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CiyGW3pUYAA0Jkq.jpg
Peter Power ︎⚑ EIU ‏@PeterXPower

#Aus labour force #TREND #ABS #ausbiz #auspol

CiyGVsgUoAA3LME.jpg

Callam Pickering ‏@CallamPickering

The trend unemployment rate dips to 5.8 per cent on lower participation #ausbiz #auspol
 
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from Todays OZ
Australia’s labour force data have smashed market estimates again.

The unemployment rate dived to 4.9% in June from 5.1% in May.

That’s the lowest jobless rate since in the past decade.

Employment rose 29,100 vs 20,000 expected.

Full-time jobs surged 51,600 which is encouraging.

Part-time jobs fell by 22,500.

The participation rate was 66.2% as expected.
The really good part about the above is that part time jobs fell and full time jobs leapt.
So, how long will it be before the RBA have to walk back their no interrest rate rises till late 2023?
The inflation expectations are being built in, and the banks will start pricing rates as they see fit and basically take it out of the RBA hands.
Mick
 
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From ABC News

Todays announcement of a rise in the October unemployment rate to 5.2% came as somewhat of a surprise after the September figures came in at 4.6%.

It was no surprise that economists got it wrong in that they expected at least 50,000 new Jobs rather than the 46,000 jobs loss that was recorded by the ABS.
The surprise fort me is that the mainstream media take any notice whatsoever of the ABS figures.
The statisticians will tell you that their phone sampling methodology is correct, and it should give an accurate reflection of what is really happening.
We hear of businesses that cannot get workers - hospitality industry, the transport industry, construction to name a few.
And yet the figures say we lost 50,000 jobs in the month, despite so many businesses reopening.
What I suspect is happening, is that now that employees have gone off the various support structures provided to employees, some are just not going back to work at all. Some have quit their jobs in the expectation that they will be able to demand higher wages in a labour market desperate for workers.
Time will tell.
Mick
 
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What I suspect is happening, is that now that employees have gone off the various support structures provided to employees, some are just not going back to work at all. Some have quit their jobs in the expectation that they will be able to demand higher wages in a labour market desperate for workers.
JobKeeper ended 6 months ago, so what other support structures held up employment levels afterwards?
Total hours worked was relatively unchanged, despite job losses, so either more overtime was worked or part time/casuals got more hours (or a combination).
Anecdotally, a relative went from full time work non-metro to casual with another employer in the city in October and her total hours worked remained the same.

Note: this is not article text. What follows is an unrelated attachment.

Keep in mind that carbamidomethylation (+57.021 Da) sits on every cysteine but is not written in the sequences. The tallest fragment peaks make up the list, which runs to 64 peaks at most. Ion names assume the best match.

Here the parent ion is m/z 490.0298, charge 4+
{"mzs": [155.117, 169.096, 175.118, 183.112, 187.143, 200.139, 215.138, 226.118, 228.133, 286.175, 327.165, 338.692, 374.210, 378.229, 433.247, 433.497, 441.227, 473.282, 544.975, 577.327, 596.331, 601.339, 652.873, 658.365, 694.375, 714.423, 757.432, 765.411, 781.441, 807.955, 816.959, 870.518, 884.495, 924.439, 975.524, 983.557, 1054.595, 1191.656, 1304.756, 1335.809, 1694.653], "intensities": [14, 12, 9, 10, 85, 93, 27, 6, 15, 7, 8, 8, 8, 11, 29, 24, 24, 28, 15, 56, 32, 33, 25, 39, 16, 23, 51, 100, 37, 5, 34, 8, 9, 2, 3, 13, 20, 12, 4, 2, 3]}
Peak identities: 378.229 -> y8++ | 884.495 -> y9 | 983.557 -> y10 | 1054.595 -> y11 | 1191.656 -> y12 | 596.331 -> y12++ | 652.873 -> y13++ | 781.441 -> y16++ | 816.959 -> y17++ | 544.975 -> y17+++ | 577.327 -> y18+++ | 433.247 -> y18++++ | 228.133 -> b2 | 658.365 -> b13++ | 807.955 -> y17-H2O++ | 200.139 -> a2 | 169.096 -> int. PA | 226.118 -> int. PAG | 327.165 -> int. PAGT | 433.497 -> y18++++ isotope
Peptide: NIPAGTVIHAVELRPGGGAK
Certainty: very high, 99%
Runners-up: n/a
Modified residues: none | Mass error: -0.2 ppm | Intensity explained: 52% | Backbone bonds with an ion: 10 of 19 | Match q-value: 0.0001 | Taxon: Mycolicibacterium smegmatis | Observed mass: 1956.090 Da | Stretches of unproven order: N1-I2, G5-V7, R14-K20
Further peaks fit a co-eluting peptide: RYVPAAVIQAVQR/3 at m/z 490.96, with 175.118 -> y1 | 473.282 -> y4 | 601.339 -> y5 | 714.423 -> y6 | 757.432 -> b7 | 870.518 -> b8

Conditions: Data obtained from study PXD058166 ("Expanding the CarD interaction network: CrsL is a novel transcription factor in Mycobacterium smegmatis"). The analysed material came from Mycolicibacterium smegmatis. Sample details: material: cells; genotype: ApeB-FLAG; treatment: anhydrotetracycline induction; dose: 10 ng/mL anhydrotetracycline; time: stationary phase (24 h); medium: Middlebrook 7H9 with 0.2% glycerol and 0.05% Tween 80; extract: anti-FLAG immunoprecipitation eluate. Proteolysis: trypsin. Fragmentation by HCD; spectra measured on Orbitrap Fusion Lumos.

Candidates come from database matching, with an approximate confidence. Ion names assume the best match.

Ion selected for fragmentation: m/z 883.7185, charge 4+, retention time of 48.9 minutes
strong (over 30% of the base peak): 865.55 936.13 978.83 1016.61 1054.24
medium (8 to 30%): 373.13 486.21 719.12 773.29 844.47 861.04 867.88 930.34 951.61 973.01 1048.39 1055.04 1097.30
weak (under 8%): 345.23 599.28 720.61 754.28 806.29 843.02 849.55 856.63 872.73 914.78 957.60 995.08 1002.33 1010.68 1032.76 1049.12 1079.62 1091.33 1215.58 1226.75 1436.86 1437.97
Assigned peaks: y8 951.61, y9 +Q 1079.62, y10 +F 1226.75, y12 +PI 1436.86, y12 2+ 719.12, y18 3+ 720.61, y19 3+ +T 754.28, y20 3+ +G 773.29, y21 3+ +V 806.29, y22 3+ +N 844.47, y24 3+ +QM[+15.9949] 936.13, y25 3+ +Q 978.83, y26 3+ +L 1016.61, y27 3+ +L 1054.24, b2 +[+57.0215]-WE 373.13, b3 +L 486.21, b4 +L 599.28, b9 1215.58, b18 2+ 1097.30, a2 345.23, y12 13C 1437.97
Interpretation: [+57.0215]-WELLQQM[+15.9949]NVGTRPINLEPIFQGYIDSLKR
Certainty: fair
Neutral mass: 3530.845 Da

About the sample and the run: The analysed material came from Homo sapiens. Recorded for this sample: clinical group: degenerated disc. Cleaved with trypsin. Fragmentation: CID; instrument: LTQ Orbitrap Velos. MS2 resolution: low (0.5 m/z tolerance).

Given the participation rate increased, more people are now looking for work, commensurate with online vacancy numbers being their highest since 2008:
1636599800845.png
October data could be an aberration, although with little change in total hours worked it certainly looks like something else is in play.
 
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JobKeeper ended 6 months ago, so what other support structures held up employment levels afterwards?
My son who runs a pub had support for his staff during the latest lockdown in regional Vic.
It only ended when the lockdown ceased a few weeks ago.
Don't know if it was state or Federal.
Total hours worked was relatively unchanged, despite job losses, so either more overtime was worked or part time/casuals got more hours (or a combination).
Anecdotally, a relative went from full time work non-metro to casual with another employer in the city in October and her total hours worked remained the same.
Given the participation rate increased, more people are now looking for work, commensurate with online vacancy numbers being their highest since 2008:
So more people are looking work, the online vacancy rate has gone up, one can only assume there is a significant lag between the ABS stats and reality. Or ic could also be that the methodology is flawed.
View attachment 132723
October data could be an aberration, although with little change in total hours worked it certainly looks like something else is in play.
 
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I assume you good people know the statistics measure was designed for the use of employers and not potential employees i.e. how many available bodies are there to fill positions. Look at them from that perspective and it starts to make some sense.
 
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My son who runs a pub had support for his staff during the latest lockdown in regional Vic.
It only ended when the lockdown ceased a few weeks ago.
Victoria did account for the bulk of job losses and increases in unemployed. On the other hand, Victoria also experienced a 15% increase in online vacancies.
So more people are looking work, the online vacancy rate has gone up, one can only assume there is a significant lag between the ABS stats and reality. Or ic could also be that the methodology is flawed.
The ABS data uses a snapshot from the week prior to contact while online vacancy figures are based on a total count for the same month, so there is usually a significant overlap. However, in this case it is likely that the progressive easing of covid restrictions from the second week of October (compared to NSW 's earlier move) saw a good vacancy number for Victoria that the participation rate was unable to capture.